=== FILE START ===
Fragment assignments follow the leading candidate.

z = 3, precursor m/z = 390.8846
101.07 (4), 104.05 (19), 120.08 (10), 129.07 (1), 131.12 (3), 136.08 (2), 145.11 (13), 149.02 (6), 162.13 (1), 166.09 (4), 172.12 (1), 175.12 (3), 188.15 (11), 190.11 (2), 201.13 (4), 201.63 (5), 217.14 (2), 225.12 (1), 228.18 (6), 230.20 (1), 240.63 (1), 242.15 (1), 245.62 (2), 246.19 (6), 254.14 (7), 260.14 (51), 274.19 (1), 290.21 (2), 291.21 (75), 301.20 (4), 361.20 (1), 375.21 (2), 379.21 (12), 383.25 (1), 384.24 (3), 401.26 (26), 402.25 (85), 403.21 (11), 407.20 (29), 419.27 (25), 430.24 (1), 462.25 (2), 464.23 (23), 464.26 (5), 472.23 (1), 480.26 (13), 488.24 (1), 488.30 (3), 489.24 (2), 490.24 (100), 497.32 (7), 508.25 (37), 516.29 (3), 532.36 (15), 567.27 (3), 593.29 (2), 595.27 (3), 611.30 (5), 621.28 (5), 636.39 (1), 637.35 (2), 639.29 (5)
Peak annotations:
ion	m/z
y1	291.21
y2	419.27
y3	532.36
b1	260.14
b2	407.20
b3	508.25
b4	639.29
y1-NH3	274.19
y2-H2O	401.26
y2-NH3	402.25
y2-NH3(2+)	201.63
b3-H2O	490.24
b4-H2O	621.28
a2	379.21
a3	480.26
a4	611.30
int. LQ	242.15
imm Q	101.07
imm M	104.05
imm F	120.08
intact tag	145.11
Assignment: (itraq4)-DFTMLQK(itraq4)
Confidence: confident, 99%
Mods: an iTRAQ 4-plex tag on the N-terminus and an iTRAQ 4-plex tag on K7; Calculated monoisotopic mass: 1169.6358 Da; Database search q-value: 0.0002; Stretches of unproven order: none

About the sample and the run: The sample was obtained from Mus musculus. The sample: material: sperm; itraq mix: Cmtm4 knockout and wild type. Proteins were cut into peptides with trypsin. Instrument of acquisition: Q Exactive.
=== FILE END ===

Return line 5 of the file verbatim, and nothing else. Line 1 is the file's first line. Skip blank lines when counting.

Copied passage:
ion	m/z